PEACE-OR JUSTICE? easily and profitably be sold at every post-office in the United States. The leaflet to which When peace comes at the end of this war, is we refer is a list of pamphlets on the various it to be a lasting peace or merely an armistice ? National parks, most of them illustrated, This is the question which should concern which can be obtained for cash or post-office the world. No negotiations for peace will money order from the Superintendent of be of service that will tend to emphasize Documents, Government Printing Office, compromise and to submerge justice. Washington, D. C. They range in price It is reported that an inquiry has been from five to twenty-five cents, and include sent from this country to the German Empanoramic views of the Yosemite and of the peror as to whether he would be willing to Glacier National Parks. The same notifica- discuss terms of peace.
A similar inquiry, it tion from the Secretary of the Interior is also reported, has been made of the British announces that various circulars about the Government. It is hardly necessary to cauYellowstone, Yosemite, the Mount Rainier, tion our readers with regard to reports of this the Glacier National Park, and other parks sort. It is as futile to conduct diplomatic maintained by the Government may be negotiations by newspaper reports as it is to obtained from his office free of charge. try a suit at law by newspaper editorials. In These circulars contain data regarding hotel the one case, as in the other, it is easy for the accommodations, principal points of interest, reader to jump at wrong conclusions through and lists of books and magazine articles on inadequate knowledge of the facts. the various regions. There is unquestionably Such reports, moreover, do considerable 1914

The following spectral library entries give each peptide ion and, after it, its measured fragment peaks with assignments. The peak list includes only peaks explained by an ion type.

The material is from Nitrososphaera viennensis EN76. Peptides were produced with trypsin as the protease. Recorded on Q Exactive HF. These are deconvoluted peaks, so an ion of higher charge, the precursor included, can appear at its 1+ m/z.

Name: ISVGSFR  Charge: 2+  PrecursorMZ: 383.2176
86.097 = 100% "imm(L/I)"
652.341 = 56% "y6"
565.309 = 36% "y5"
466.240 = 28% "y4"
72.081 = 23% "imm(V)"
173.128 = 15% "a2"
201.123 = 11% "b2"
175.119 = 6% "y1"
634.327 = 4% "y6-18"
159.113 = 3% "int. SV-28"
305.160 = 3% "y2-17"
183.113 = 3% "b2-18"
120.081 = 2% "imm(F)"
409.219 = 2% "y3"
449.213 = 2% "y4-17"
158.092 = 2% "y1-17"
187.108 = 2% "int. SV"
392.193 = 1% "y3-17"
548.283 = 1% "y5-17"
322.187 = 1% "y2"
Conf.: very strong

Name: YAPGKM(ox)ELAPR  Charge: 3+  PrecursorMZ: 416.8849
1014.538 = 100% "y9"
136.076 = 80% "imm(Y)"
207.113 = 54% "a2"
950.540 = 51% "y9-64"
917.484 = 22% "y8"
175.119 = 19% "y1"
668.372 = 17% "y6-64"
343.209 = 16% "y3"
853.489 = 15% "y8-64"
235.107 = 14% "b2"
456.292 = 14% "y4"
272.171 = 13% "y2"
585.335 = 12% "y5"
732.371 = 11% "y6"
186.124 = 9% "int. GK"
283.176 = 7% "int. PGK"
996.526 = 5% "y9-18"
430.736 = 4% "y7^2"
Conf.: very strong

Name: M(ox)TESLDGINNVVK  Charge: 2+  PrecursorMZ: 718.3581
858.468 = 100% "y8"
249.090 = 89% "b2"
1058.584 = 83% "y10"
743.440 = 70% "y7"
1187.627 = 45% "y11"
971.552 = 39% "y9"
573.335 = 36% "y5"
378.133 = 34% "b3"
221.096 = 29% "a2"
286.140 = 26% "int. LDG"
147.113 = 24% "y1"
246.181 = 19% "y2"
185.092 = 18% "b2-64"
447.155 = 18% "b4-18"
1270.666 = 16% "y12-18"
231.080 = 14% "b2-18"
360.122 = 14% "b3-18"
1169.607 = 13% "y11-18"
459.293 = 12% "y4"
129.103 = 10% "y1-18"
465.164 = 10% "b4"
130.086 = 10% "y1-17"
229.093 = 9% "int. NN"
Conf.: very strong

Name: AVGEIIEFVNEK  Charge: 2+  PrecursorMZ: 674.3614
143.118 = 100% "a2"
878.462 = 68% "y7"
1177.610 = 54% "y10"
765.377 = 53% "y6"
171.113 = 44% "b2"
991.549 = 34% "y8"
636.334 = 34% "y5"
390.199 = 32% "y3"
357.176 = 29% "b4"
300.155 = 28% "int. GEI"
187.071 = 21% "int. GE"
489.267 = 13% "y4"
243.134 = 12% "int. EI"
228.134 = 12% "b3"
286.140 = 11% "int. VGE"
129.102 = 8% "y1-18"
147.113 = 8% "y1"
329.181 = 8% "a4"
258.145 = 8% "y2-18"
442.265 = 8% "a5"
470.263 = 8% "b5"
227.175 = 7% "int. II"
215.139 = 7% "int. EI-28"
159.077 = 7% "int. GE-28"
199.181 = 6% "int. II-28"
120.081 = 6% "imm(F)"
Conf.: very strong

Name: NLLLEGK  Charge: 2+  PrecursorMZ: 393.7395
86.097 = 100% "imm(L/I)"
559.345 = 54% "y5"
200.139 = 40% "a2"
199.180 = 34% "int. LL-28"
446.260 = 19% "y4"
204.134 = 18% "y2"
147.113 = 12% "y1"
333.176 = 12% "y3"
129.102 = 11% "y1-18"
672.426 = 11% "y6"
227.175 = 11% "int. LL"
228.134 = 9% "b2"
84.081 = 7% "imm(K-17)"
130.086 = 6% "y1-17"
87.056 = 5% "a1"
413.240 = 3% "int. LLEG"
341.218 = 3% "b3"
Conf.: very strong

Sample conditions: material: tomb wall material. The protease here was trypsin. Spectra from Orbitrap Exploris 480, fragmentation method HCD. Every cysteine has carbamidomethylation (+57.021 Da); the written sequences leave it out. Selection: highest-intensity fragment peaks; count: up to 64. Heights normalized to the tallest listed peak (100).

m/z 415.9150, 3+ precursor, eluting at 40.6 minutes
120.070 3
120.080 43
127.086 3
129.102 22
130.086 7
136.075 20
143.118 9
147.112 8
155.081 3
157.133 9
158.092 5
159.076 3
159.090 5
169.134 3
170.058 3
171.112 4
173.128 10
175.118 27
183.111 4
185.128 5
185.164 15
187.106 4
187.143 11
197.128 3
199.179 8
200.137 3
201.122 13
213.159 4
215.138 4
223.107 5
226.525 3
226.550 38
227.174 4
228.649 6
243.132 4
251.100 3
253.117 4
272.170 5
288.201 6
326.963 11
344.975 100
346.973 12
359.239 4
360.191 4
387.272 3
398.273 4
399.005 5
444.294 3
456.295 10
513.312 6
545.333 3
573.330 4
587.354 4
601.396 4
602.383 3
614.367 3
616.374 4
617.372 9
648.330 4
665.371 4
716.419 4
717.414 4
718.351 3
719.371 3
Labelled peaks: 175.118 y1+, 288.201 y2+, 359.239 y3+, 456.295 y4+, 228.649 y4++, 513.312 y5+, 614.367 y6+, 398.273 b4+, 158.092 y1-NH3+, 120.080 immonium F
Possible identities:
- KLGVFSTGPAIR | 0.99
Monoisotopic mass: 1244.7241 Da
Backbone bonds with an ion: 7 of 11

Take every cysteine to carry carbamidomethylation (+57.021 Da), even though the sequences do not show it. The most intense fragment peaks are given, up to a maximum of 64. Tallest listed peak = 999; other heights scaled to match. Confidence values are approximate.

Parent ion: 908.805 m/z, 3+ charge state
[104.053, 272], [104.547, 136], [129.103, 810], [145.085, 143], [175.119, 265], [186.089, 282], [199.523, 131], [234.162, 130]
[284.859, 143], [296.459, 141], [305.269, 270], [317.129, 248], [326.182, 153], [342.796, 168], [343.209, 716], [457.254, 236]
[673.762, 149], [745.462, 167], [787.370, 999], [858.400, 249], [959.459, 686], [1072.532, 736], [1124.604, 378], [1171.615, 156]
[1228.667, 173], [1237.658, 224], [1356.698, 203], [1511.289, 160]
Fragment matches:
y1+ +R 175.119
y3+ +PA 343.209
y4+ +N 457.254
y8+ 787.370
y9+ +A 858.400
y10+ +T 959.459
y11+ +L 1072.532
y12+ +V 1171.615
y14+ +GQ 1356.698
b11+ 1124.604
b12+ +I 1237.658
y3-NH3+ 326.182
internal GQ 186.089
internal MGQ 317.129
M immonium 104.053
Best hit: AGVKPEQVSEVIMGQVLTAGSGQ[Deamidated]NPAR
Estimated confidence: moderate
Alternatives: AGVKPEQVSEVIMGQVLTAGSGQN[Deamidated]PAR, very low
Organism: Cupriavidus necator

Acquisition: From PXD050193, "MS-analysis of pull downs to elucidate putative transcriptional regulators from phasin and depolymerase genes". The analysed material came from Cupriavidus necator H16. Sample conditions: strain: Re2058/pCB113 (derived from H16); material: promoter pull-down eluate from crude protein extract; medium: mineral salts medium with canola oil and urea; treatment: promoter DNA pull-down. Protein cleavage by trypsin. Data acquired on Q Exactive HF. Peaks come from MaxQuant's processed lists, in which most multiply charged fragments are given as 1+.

THE COUNSEL FOR THE DEFENSE
damage by awakening false hopes. With hooves the United States to be wise as well every day of this war it is natural that desire as humane. for its end should grow. What is more im- Let us be sure that the peace we seek is portant, however, than a speedy conclusion is the peace of justice. a just conclusion. It is not as important that peace should come soon as that when it comes it should not prove to be a sham